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Med Sci Monit. 2001 Nov-Dec;7(6):1137-44.

Liver glutathione level influences myocardial reperfusion injury following liver ischemia-reperfusion.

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Department of Anesthesiology, Critical Care Medicine, Tel Aviv Sourasky Medical Center, Israel.



N-acetyl-L-cysteine (NAC) both replenishes reduced glutathione (GSH) and mitigates reperfusion injury. We hypothesized that liver content of GSH could affect remote myocardial reperfusion injury following liver ischemia-reperfusion.


Following stabilization (30 min), isolated rat livers (6/group) were perfused with Krebs-Henseleit solution (two control groups) or made globally ischemic (two ischemia groups) for 120 min. Paired livers + paced hearts (Langendorff preparation) were then reperfused for 15 min after which the hearts were recirculated alone for 50 min. NAC was added to Krebs (2 mM) that perfused livers during stabilization and reperfusion phases in one control and one ischemia group.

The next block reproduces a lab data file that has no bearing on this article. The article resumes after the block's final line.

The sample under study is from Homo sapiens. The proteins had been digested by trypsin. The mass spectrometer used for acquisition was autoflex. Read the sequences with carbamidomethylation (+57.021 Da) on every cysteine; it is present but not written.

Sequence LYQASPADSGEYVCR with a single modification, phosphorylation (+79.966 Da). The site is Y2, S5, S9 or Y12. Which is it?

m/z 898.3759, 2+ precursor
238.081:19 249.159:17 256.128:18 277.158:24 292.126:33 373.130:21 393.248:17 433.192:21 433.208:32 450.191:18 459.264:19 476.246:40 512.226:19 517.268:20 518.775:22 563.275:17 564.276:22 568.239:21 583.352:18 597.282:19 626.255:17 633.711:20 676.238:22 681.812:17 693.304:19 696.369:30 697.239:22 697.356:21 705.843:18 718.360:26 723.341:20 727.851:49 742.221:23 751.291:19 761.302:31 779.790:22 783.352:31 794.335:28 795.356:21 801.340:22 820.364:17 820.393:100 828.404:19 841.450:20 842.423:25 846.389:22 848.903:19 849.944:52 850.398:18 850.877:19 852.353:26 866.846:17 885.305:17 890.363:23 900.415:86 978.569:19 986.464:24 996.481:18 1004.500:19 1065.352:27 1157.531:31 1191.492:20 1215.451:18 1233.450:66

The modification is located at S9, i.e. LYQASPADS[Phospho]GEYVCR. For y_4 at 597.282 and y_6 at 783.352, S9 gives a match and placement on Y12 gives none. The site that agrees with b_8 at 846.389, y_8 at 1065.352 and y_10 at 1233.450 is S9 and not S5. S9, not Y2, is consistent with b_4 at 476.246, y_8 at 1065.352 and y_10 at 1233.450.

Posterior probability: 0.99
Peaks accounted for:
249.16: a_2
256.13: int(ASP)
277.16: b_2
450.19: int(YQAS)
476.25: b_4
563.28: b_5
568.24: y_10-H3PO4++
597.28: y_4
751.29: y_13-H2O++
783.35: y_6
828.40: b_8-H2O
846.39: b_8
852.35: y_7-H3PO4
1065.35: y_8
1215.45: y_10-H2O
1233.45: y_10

GSH levels in the two control liver groups were identical (30.1 +/- 5.7 [SD] nmol/mg protein), and similar to that of the ischemia + NAC livers (28.6 +/- 2.8) but 2-fold that of the ischemia + 0 livers (15.8 +/- 2.4 nmol/mg protein, p<0.05). While hearts paired with control livers maintained unchanged their myocardial velocity of contraction, the contraction in the ischemia + NAC-paired hearts reduced, but was better than in the ischemia + 0-paired hearts (71 +/- 8% vs. 41 +/- 6% off baseline, p<0.05). Coronary flow also decreased dissimilarly in the two ischemia-associated groups of heart: 72 +/- 9% (ischemia + NAC) vs. 46 +/- 7% (ischemia + 0, p<0.05). Xanthine oxidase in the ischemia + 0 livers was 7.5-folds higher than in the ischemia-treated livers.


NAC treatment of ischemia-reperfused livers, associated with GSH replenishment, prevents remote myocardial reperfusion injury. The role of NAC and GSH in reducing liver-associated oxidative burst propagation is discussed.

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